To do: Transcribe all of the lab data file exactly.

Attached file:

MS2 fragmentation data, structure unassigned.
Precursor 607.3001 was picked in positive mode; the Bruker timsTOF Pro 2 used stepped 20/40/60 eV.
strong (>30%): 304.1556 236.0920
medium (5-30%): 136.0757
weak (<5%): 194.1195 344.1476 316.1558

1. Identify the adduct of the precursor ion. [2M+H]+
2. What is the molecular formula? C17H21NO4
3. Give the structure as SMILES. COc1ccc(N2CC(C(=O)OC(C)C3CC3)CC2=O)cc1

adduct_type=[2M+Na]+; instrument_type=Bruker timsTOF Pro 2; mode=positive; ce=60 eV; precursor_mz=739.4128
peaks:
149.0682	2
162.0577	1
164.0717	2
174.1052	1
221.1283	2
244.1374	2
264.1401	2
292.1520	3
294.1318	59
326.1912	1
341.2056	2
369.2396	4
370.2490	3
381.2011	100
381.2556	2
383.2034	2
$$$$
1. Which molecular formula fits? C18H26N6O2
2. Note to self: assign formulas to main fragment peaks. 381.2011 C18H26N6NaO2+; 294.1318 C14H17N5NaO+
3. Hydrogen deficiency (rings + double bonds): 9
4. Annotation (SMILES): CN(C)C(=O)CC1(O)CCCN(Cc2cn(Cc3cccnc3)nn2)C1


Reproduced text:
MS2 fragmentation data, structure unassigned.
Precursor 607.3001 was picked in positive mode; the Bruker timsTOF Pro 2 used stepped 20/40/60 eV.
strong (>30%): 304.1556 236.0920
medium (5-30%): 136.0757
weak (<5%): 194.1195 344.1476 316.1558

1. Identify the adduct of the precursor ion. [2M+H]+
2. What is the molecular formula? C17H21NO4
3. Give the structure as SMILES. COc1ccc(N2CC(C(=O)OC(C)C3CC3)CC2=O)cc1

adduct_type=[2M+Na]+; instrument_type=Bruker timsTOF Pro 2; mode=positive; ce=60 eV; precursor_mz=739.4128
peaks:
149.0682	2
162.0577	1
164.0717	2
174.1052	1
221.1283	2
244.1374	2
264.1401	2
292.1520	3
294.1318	59
326.1912	1
341.2056	2
369.2396	4
370.2490	3
381.2011	100
381.2556	2
383.2034	2
$$$$
1. Which molecular formula fits? C18H26N6O2
2. Note to self: assign formulas to main fragment peaks. 381.2011 C18H26N6NaO2+; 294.1318 C14H17N5NaO+
3. Hydrogen deficiency (rings + double bonds): 9
4. Annotation (SMILES): CN(C)C(=O)CC1(O)CCCN(Cc2cn(Cc3cccnc3)nn2)C1